Douglas arrives early for a train, buys a cup of coffee, a newspaper, and a packet of cookies. He takes a seat in the station opposite a businessman. After a while the man leans forward, takes the packet of cookies, opens it, and eats one.

Douglas remains silent, but also reaches forward and takes a cookie. A minute later the man takes another, followed by Douglas. This repeats until the packet is finally empty. After exchanging looks, the businessman leaves.

Douglas gets up, wondering about the absurdity of a stranger having eaten his cookies without so much as a word exchanged between them. He picks up his newspaper, and that's when he discovers his full packet of unopened cookies.

How quick we can be to judge a situation that might not be quite how it seems?

In this week's Torah portion the Torah makes an accounting of all the money and materials used in the construction of the Tabernacle.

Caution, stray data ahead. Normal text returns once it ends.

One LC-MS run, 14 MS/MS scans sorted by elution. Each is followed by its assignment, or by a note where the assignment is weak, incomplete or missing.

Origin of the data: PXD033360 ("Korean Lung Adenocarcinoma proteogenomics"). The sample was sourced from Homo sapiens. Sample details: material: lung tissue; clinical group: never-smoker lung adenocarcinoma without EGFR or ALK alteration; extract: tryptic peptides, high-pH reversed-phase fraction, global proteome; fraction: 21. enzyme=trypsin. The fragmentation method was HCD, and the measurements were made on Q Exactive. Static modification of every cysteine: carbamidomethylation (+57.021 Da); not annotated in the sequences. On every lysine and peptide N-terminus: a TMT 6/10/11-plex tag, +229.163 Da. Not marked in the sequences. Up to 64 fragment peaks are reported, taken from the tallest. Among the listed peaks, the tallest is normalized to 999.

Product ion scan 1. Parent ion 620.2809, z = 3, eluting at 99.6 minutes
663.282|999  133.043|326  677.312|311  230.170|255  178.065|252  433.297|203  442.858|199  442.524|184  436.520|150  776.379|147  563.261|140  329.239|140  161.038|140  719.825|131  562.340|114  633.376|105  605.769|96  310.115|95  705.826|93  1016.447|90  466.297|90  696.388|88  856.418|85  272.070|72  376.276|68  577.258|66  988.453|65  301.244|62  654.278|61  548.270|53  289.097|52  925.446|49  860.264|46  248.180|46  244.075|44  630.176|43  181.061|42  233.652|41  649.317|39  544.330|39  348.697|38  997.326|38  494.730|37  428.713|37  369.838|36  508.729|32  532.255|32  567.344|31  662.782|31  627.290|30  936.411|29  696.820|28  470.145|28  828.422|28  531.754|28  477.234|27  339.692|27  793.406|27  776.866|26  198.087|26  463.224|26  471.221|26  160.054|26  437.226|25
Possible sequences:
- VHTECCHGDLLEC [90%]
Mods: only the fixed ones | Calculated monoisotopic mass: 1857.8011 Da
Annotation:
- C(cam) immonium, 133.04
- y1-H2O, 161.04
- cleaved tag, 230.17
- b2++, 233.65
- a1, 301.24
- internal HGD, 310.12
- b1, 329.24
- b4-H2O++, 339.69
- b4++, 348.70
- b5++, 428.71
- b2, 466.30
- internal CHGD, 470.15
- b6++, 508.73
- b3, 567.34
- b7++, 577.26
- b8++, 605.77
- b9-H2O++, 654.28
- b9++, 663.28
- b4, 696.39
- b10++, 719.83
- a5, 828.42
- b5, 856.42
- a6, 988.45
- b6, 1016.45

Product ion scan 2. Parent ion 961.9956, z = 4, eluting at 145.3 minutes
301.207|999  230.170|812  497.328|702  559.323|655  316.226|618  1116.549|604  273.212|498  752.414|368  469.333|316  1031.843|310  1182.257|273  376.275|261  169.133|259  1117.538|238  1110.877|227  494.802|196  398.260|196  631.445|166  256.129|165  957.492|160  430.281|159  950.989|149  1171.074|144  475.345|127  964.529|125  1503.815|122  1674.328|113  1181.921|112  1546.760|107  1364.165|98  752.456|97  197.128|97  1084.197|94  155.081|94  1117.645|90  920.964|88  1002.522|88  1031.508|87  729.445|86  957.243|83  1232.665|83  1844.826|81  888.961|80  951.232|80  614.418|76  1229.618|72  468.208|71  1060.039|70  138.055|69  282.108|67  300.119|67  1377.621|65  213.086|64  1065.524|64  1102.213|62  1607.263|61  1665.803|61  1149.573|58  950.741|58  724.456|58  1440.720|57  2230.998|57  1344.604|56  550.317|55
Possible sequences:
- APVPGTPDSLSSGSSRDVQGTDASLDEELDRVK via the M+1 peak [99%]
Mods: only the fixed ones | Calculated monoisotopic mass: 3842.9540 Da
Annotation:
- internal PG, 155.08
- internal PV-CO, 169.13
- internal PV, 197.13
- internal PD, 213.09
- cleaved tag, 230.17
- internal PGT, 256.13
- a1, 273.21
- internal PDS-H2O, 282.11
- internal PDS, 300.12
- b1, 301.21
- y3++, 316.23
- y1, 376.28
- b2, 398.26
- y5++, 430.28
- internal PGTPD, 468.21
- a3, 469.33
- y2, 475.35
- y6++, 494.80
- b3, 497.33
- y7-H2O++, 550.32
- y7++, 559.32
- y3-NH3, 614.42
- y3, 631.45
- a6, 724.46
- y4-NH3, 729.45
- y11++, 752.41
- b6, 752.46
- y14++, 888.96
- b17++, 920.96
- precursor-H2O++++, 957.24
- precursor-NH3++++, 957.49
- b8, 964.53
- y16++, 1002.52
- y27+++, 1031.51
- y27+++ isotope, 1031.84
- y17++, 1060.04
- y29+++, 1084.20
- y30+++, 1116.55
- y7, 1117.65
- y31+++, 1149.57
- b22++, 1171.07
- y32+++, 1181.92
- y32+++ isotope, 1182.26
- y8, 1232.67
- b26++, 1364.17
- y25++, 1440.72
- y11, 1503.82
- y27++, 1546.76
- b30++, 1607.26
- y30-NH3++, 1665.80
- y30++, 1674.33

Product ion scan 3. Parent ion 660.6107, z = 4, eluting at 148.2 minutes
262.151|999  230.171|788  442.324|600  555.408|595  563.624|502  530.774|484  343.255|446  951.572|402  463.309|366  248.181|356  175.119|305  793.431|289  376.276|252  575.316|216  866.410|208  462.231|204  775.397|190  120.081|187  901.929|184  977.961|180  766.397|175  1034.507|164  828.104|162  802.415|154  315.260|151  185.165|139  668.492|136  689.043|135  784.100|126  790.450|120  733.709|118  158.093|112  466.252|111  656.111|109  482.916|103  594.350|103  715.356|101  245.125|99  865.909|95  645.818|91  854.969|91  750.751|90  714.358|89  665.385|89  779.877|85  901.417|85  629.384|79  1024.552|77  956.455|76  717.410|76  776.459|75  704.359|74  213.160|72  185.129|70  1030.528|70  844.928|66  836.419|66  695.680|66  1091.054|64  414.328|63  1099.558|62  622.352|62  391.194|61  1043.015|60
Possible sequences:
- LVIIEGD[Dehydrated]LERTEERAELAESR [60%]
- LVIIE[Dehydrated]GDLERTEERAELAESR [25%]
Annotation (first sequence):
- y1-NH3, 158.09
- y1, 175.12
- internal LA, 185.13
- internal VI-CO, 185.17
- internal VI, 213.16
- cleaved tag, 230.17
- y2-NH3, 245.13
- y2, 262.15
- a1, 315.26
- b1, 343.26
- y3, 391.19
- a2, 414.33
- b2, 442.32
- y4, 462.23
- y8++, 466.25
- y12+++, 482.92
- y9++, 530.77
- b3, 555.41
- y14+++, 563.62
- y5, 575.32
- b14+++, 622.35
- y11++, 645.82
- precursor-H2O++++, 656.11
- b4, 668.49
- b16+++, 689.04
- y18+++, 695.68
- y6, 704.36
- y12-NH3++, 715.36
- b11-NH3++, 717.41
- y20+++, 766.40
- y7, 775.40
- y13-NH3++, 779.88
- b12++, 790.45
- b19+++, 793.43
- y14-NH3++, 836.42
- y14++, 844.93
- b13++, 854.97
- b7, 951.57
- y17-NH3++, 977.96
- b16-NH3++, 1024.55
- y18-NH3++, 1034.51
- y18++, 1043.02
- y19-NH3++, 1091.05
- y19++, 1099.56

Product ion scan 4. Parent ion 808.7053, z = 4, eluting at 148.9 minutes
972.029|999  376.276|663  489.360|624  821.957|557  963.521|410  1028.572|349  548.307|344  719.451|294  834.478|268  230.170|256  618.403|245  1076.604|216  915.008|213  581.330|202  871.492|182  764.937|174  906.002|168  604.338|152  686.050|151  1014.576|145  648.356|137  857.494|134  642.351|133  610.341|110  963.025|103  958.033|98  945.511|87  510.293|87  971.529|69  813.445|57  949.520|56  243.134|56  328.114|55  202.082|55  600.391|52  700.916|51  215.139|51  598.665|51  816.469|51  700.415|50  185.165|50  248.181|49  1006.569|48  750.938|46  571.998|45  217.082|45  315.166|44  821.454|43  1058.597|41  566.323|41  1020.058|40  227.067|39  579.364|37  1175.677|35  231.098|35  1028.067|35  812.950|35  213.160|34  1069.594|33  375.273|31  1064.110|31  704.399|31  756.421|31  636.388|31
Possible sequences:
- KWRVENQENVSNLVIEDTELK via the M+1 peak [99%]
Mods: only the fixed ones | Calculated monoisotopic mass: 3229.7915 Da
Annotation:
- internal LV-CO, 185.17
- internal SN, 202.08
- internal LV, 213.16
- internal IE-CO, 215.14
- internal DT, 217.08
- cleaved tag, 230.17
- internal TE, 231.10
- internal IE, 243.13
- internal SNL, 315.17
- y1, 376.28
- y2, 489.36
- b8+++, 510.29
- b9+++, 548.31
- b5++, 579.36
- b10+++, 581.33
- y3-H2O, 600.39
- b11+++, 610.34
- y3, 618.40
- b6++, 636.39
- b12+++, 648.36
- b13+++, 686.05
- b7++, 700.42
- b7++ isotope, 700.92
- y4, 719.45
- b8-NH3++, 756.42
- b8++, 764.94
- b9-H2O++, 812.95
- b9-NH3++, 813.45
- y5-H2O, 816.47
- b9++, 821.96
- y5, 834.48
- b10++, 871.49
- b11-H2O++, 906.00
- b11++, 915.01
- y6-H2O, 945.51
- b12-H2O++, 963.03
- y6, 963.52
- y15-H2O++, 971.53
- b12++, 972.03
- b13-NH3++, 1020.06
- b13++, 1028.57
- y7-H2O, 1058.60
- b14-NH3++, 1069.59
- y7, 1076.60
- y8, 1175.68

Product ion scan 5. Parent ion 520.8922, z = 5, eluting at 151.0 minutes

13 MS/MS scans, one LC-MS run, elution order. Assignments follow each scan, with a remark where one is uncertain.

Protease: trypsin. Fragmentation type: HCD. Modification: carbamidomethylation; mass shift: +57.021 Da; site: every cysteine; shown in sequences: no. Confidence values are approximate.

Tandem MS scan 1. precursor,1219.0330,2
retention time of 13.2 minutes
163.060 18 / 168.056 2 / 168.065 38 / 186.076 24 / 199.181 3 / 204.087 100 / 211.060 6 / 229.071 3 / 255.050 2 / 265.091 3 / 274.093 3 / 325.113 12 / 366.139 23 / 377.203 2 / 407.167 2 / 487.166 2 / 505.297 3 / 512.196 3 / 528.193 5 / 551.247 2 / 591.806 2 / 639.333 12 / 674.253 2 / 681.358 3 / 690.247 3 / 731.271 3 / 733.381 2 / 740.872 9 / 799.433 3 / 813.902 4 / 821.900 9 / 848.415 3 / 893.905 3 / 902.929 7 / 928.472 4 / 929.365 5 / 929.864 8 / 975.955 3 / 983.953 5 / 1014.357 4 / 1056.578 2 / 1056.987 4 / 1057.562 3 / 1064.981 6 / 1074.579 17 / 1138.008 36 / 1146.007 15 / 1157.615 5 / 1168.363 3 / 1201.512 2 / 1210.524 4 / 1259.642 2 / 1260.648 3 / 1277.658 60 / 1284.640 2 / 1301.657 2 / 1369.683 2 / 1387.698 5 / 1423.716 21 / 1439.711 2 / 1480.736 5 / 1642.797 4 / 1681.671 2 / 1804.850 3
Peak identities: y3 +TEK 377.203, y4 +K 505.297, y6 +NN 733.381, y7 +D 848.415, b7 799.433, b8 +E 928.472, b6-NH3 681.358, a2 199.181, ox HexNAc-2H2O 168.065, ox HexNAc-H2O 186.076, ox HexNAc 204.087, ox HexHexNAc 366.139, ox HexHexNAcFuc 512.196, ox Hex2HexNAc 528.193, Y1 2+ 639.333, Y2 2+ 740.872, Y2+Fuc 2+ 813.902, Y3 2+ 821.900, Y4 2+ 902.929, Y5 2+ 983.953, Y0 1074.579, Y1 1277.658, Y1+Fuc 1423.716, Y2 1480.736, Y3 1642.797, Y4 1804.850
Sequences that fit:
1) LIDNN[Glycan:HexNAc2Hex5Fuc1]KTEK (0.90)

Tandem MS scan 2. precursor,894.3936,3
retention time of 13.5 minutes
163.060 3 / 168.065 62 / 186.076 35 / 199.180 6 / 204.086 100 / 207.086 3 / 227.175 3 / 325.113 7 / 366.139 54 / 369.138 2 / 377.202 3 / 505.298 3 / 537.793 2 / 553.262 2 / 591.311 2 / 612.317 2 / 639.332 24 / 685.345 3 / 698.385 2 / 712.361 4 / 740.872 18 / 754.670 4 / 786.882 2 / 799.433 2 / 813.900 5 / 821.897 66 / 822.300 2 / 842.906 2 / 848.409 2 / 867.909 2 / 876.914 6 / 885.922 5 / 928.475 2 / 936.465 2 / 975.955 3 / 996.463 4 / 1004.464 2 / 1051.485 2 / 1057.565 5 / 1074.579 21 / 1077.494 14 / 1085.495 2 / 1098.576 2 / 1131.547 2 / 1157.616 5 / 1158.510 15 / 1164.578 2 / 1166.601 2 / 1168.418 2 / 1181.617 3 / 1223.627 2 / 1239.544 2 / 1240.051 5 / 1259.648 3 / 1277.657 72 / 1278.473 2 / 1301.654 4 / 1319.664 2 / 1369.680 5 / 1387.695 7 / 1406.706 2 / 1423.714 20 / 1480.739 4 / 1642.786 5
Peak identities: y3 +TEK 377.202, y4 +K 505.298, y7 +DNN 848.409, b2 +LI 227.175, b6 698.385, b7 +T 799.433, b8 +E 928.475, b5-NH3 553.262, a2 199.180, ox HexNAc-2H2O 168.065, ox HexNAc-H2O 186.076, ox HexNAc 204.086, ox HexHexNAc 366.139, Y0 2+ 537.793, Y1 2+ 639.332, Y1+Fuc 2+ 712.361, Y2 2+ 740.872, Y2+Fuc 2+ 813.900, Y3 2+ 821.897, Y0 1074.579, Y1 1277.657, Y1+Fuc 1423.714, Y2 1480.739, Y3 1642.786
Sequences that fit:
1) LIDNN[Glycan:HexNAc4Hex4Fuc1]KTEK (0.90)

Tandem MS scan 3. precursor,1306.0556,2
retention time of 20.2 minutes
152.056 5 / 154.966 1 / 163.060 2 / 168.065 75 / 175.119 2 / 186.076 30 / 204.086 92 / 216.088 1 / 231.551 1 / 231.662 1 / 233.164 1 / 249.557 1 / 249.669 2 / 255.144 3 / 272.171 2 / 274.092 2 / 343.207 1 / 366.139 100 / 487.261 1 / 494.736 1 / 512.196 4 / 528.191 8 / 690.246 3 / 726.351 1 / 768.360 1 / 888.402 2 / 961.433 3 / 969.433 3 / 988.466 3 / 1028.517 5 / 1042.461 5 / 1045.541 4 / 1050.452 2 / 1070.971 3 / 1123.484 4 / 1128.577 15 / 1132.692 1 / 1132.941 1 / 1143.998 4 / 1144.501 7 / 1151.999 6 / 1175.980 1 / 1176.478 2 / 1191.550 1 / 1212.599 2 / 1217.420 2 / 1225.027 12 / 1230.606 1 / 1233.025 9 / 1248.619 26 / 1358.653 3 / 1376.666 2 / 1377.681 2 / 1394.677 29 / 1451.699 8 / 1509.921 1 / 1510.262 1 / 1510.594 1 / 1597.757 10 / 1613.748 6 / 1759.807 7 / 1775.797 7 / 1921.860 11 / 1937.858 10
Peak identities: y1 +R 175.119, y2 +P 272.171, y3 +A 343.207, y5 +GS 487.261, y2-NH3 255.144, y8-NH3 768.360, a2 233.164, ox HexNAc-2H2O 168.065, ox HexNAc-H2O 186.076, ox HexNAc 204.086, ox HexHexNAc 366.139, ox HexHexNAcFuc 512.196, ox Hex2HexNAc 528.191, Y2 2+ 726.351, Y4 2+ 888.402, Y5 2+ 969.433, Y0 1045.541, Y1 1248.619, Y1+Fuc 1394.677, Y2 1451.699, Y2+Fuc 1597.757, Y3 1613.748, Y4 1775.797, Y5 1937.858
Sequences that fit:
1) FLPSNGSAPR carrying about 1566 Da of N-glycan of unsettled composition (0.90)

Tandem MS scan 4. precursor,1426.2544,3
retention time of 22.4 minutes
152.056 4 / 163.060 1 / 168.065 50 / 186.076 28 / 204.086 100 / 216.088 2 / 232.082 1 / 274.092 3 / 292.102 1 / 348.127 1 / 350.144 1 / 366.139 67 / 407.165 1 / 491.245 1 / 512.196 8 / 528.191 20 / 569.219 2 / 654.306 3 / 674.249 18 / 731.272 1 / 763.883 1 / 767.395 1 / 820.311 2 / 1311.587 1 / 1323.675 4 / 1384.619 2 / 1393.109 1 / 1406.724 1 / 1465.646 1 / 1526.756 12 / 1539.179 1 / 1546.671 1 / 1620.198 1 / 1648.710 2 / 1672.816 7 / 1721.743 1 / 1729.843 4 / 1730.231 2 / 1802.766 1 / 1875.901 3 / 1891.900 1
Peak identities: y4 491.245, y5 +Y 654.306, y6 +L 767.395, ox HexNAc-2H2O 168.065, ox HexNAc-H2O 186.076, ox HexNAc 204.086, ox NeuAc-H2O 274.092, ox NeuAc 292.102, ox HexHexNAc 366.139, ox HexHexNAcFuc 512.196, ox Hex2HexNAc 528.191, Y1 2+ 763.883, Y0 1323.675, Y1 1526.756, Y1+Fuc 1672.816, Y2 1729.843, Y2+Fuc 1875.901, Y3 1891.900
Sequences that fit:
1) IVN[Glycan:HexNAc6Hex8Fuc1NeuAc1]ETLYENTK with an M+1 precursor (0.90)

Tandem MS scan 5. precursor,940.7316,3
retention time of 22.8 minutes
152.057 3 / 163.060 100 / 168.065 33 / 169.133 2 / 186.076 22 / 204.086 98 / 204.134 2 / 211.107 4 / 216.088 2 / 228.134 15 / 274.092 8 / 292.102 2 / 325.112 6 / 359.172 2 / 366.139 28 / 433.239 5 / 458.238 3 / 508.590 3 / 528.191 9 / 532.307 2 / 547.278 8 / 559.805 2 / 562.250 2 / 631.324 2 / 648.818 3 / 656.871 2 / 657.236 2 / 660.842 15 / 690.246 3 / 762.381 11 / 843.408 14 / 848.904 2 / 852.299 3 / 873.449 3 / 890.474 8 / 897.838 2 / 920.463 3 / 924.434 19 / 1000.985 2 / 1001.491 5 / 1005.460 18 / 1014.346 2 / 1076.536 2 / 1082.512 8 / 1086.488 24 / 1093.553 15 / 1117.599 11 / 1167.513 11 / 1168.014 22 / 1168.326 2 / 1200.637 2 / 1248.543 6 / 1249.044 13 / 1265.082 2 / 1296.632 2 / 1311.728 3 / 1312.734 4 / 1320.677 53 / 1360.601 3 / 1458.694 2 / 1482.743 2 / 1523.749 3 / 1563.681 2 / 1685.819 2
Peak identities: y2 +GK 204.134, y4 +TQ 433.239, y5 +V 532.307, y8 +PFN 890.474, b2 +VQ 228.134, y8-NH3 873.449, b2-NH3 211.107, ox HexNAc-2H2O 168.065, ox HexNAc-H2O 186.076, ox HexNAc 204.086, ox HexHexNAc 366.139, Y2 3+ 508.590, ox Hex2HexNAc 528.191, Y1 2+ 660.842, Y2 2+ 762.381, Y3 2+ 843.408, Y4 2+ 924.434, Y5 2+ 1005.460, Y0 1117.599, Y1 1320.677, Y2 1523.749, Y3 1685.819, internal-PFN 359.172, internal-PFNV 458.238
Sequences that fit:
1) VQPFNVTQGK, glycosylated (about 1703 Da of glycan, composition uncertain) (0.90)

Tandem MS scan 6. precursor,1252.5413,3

The Midrash (Tanchuma 7) says that one reason for this is that the people suspected Moses of using donations for himself. So the Torah specifies how each donation was used, subsequently clearing any suspicion.

Moses himself was still subject to suspicion by the people that he was leading!

It is the nature of man to suspect others of wrongdoing. Which is why the Sages warn us that we must work on going against this nature and judge everyone favourably.

We must work on training ourselves to think further then what first meets the eye, to ponder what might be going on behind the scenes, or why a person's behavior might not be quite what it looks like.

There is another side to every story... Things are not always as they seem.